Music City Brewers club president Justin, and I, have been having fun arguing as of late. The latest topic was the 2015 v. 2008 BJCP Guidelines.
Let’s start with an apology…
As a beer judge I had never done a complete A/B comparison between 2015 and 2008, even though A/B comparisons aren’t exactly a concept I’m unfamiliar with. As quality control in the record industry I knew this was a standard practice: take two records of the same album and compare lead ins, cuts, bands. Is that odd sound non-fill or a plating problem? The same is true, with different parameters, in beer world, like when comparing a 1997 Sierra Nevada Bigfoot to a 1998. How well have they aged?
However, as a beer judge I’ve only done a little comparing: 2015 v. 2008 Guidelines. Most of that was between competitions, where one would use 15, the other 08.
There’s no need when assessing entries during competition.
There’s no need when studying to learn the craft of judging.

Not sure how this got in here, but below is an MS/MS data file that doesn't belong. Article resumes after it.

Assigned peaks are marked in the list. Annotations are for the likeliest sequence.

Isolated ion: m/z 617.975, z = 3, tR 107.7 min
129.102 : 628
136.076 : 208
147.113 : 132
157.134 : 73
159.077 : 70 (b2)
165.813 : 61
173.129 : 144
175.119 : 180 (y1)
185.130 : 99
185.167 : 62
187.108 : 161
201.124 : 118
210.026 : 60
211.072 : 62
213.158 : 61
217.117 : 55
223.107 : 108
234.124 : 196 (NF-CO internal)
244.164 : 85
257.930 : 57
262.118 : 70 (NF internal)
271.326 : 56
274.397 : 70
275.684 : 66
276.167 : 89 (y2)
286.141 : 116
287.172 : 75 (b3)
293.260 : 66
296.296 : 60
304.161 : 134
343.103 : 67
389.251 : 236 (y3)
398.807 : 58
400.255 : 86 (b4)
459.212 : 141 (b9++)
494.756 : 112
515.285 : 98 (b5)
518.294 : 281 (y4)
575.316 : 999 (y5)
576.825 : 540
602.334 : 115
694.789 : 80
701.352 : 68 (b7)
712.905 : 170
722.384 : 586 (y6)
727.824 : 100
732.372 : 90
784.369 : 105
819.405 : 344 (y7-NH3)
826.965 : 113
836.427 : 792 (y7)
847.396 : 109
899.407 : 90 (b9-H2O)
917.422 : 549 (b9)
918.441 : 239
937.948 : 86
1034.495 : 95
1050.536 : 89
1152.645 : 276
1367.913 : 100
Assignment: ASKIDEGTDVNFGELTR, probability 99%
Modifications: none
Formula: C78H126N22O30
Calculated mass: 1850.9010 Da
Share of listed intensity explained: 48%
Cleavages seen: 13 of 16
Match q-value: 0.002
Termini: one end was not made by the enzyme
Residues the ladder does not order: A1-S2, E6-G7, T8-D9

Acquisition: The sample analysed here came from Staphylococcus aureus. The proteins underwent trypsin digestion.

There’s no need when attempting to raise your score on a BJCP test: toss 2008 away. 2015 is the standard now.
After our discussion I went home and started comparing.
Justin, you were right, a lot of 2015 specifics compared to 2008 are cut and paste. Where the vague descriptions like: “moderately low to moderately high” exist to confound judges in 2015, usually they were there to confounded in 2008 too.
Not 100% the case, but the percentage is high.
There seems to be an increase of slip-slidy words like ”may have,” meaningless phrases like “low to high,” or limiting important distinctions like roasted barley for stouts. But some of that may be due to an increase in the number of categories and styles not mentioned before.
In many ways 2015 is better…
1. There are many styles included now that needed to be covered, like Piwo Grodziskie (Gratzer).
2. Expanding on explaining styles with Overall Impression, History, Comments… all interesting, though not anywhere near as important as definitive phrases and terms that define what makes any style distinct.
3. Style Comparison: a great add, except…
Many of the comparisons refer to styles shifted to out of category to way out of category. Some simply have always been in different categories. This makes the comparisons less valuable for some judges. Keep more of them in category and the most they have to do is flip a page, navigate a lot less. Navigating with some handheld devices would be less difficult, like my Nook; and navigating with some handheld devices can be quite the issue.